If you’re a beginning gardener, consider starting with the eight crops discussed below. All are easy to grow, and this combination offers lots of possibilities for cooking. Some of these crops are best grown by setting out started seedlings, but most are easy to grow from a packet of seeds.
Plant seeds or seedlings after the last frost during a warm spell. When flowering tops appear, cut them off (toss them in salads!) to encourage new leaf production. You can sow a second planting of seeds directly in the garden in early summer. Indoors, a pot of basil repels flies. ‘Genovese’ is best for cooking; ask your nursery about specific varieties for spicy flavor, compact growth habits or frilled foliage.
This squash won’t take up as much room in your garden as many other types, and it’s very prolific. Start from seeds or transplants. You won’t need more than a few plants for a bumper crop.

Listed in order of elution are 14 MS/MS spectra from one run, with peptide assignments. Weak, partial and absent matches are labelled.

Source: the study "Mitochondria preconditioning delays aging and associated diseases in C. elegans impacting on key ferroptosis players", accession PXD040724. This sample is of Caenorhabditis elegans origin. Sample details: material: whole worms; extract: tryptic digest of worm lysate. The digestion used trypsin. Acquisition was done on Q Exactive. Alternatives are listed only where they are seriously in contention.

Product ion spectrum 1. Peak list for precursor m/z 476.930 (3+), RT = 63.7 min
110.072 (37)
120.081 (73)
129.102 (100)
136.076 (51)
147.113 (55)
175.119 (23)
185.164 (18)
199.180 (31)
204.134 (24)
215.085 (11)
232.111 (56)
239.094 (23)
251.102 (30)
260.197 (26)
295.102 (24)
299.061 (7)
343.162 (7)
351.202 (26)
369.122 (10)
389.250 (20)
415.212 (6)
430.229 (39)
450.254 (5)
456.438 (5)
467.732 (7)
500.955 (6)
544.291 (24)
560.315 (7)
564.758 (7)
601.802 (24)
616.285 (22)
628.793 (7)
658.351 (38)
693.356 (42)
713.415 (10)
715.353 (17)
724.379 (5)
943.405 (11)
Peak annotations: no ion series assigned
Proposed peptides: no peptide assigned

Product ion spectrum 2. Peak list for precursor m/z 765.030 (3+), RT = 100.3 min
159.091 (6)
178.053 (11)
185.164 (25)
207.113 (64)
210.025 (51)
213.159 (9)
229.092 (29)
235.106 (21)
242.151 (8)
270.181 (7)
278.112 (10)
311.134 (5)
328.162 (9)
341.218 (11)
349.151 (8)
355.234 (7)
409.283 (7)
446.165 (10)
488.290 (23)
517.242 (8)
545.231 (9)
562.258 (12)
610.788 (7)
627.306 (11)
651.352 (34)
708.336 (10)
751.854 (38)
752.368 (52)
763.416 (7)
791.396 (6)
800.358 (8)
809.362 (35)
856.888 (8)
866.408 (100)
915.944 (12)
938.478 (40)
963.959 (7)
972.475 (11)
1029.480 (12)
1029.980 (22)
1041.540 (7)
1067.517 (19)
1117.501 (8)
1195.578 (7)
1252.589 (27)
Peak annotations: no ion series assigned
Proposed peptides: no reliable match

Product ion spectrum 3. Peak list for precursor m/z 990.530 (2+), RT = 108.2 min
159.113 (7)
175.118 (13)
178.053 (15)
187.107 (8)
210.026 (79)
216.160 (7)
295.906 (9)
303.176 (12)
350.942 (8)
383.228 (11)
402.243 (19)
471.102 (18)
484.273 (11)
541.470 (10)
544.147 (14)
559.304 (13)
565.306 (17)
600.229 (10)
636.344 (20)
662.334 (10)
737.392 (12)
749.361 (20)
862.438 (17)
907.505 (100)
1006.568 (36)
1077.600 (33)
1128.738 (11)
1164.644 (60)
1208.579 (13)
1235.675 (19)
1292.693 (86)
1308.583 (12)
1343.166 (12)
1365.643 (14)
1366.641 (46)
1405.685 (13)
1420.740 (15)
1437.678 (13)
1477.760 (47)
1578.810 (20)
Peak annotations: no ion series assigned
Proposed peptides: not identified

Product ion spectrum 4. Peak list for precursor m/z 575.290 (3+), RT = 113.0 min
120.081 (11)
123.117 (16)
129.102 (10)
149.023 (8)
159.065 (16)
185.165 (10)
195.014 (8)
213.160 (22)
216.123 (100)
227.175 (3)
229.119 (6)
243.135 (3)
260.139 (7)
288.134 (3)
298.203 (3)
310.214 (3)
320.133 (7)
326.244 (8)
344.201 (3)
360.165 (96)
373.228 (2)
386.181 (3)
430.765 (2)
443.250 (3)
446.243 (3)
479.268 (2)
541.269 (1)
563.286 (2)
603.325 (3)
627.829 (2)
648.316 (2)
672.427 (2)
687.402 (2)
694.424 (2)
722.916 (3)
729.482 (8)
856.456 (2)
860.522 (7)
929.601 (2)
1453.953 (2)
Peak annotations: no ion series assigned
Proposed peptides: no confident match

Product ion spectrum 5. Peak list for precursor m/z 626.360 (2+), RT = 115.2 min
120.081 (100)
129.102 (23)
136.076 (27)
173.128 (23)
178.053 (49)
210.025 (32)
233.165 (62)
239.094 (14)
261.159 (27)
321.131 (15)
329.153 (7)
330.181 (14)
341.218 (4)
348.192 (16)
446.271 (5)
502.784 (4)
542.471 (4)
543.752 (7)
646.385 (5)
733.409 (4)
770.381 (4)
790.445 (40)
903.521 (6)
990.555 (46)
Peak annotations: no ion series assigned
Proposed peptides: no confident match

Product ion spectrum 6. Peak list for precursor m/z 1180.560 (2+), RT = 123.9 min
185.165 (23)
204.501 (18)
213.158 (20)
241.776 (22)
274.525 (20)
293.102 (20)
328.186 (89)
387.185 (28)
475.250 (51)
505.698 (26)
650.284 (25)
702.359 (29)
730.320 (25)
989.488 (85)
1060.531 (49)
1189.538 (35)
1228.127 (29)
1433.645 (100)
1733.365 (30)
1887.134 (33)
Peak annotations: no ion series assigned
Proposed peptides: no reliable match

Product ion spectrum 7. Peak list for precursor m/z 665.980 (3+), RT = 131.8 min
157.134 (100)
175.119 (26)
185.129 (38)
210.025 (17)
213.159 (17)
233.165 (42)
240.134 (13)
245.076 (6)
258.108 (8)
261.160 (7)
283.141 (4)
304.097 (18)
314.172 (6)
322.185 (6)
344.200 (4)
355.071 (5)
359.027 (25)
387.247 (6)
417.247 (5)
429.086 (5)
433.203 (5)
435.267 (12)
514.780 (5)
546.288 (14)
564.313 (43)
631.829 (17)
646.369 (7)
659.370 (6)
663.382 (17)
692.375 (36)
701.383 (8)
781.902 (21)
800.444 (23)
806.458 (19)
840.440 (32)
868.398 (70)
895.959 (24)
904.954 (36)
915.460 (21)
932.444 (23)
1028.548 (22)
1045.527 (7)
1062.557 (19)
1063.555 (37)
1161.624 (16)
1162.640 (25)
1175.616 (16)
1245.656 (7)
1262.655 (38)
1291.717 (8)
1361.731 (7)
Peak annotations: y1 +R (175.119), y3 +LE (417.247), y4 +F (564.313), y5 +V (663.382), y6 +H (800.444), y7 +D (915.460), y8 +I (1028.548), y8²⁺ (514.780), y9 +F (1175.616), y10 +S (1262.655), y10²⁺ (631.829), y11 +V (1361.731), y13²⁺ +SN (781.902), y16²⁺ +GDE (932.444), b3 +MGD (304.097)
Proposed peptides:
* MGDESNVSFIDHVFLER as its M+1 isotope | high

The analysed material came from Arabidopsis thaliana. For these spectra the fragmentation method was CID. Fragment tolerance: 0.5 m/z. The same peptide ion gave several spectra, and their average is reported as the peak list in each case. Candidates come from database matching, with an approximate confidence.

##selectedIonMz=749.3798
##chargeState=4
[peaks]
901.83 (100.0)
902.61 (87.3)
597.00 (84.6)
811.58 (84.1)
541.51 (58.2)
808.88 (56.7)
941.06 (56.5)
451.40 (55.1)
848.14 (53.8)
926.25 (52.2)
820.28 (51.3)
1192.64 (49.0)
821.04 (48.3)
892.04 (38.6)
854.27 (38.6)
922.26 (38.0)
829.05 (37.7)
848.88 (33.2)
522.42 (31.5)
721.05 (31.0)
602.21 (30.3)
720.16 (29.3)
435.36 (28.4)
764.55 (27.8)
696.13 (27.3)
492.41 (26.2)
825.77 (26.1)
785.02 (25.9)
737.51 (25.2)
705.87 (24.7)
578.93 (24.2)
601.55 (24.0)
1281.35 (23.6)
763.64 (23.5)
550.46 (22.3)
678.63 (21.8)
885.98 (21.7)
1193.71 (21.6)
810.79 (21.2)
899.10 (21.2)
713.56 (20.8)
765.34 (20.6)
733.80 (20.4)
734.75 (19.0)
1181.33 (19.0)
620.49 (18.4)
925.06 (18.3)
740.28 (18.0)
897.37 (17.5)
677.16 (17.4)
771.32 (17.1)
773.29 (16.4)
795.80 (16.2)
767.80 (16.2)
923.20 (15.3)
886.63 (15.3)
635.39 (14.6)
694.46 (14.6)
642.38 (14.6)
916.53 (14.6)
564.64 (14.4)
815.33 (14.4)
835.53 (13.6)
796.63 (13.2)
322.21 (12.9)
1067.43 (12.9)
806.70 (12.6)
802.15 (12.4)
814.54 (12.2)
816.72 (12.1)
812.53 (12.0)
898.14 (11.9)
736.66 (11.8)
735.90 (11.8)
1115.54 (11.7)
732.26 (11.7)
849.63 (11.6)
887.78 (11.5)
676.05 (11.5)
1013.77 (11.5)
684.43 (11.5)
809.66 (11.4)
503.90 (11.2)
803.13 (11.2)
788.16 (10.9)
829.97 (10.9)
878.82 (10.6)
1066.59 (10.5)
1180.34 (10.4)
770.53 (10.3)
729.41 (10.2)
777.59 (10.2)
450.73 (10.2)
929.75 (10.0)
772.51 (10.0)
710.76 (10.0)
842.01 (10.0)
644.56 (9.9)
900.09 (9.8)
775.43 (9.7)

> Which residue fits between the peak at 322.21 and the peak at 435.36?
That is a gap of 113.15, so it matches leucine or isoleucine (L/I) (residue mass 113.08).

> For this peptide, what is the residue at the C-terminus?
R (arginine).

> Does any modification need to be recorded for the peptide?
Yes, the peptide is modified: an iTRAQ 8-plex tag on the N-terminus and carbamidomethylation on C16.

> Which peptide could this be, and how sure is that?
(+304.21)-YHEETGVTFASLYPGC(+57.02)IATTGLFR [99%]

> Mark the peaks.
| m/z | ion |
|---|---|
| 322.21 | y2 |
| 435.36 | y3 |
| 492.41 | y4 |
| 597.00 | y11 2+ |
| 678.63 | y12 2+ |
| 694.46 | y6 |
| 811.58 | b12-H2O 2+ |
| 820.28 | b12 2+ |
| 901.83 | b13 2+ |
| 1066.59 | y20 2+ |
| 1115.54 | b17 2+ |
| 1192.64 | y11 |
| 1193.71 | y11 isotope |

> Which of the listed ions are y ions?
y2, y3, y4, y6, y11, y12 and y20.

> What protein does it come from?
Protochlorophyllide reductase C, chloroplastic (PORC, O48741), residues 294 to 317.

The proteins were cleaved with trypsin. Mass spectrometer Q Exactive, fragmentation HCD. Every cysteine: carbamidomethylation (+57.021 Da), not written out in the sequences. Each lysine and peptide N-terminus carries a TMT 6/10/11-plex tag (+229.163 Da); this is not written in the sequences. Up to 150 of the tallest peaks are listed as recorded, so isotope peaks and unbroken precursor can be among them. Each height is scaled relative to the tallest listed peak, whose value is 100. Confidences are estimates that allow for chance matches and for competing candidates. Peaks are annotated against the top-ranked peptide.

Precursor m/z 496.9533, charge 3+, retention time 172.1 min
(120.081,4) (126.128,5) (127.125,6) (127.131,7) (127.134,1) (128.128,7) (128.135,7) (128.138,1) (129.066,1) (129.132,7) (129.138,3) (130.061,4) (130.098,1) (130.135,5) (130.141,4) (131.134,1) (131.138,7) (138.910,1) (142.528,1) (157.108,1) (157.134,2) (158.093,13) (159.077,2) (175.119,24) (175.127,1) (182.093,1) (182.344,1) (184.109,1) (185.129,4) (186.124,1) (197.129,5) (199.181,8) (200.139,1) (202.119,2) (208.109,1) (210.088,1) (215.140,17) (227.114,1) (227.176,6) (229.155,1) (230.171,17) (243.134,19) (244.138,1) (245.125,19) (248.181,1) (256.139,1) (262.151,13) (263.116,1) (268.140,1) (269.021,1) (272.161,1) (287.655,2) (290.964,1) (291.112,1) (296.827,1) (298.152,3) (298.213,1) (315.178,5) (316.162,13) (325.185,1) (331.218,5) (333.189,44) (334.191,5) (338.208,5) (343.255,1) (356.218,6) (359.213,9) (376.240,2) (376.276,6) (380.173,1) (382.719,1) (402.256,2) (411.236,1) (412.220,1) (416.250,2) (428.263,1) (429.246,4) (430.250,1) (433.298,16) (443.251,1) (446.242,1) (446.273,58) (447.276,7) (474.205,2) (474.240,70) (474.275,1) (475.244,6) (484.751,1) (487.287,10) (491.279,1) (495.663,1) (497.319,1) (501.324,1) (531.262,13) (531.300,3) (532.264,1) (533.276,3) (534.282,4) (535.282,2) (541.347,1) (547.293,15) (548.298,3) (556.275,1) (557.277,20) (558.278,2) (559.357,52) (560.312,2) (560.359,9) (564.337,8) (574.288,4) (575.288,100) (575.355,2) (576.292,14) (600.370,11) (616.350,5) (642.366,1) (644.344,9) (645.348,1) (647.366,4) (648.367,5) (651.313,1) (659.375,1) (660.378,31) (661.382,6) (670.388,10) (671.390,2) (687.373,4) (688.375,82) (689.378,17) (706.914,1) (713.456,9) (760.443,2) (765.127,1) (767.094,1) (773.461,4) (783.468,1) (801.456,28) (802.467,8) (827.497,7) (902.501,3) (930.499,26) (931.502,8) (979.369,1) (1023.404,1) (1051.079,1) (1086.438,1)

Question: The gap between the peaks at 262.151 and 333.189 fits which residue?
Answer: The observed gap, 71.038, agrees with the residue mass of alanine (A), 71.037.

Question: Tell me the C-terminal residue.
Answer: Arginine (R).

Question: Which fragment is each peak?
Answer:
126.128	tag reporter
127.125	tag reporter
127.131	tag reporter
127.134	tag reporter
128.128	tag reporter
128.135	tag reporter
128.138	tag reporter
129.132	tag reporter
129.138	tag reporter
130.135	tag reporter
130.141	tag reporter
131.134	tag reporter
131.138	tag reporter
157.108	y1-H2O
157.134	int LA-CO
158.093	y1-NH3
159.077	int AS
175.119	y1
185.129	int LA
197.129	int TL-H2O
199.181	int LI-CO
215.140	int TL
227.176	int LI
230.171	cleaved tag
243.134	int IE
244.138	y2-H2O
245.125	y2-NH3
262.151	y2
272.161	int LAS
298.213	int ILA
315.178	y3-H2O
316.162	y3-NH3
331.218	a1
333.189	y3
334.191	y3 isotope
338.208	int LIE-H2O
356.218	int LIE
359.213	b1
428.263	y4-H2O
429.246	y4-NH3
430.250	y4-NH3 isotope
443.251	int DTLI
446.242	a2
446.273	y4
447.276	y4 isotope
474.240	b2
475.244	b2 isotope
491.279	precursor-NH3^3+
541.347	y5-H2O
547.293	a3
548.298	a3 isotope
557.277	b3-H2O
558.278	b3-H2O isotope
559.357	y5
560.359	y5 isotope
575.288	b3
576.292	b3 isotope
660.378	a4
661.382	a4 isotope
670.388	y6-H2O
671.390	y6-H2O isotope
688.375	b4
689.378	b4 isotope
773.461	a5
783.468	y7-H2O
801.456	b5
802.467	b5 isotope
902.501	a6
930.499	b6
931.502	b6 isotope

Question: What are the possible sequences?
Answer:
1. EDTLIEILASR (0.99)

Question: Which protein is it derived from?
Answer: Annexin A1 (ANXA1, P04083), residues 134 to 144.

Easy to grow and prolific, green beans freeze well, and they’re also delicious when pickled as dilly beans. Start with seeds after all danger of frost has passed.
You can grow parsley from direct-sown seed, but the seeds are slow sprouters. Plant young seedlings in spring, handling roots gently. Parsley is actually a biennial, which means it grows one season then goes dormant through winter, blooms again, sets seed and dies. Most people like to replant parsley each spring. In autumn, try pulling up a few plants and use the roots as you would carrots. Curly parsley is a lovely edging plant, but most cooks prefer the flat-leafed version, often called Italian parsley.
Both hot peppers and bell peppers are easy to grow. Start with plants and let peppers from the same plant ripen for different lengths of time to get a range of colors and flavors.
Radishes do well even in not-so-great garden soil and are ready to harvest in only a few weeks. Plant the seeds in spring and fall.
(lettuce, spinach, arugula and corn salad) Pick your favorite, or try a mix — many companies sell mixed packets for summer and winter gardening. Plant the seeds in spring and fall, and you can pick salads almost year-round.
There’s just no substitute for a perfectly ripe homegrown tomato, and it’s hard to go wrong when you start with strong plants. If you get a big crop, consider canning or freezing.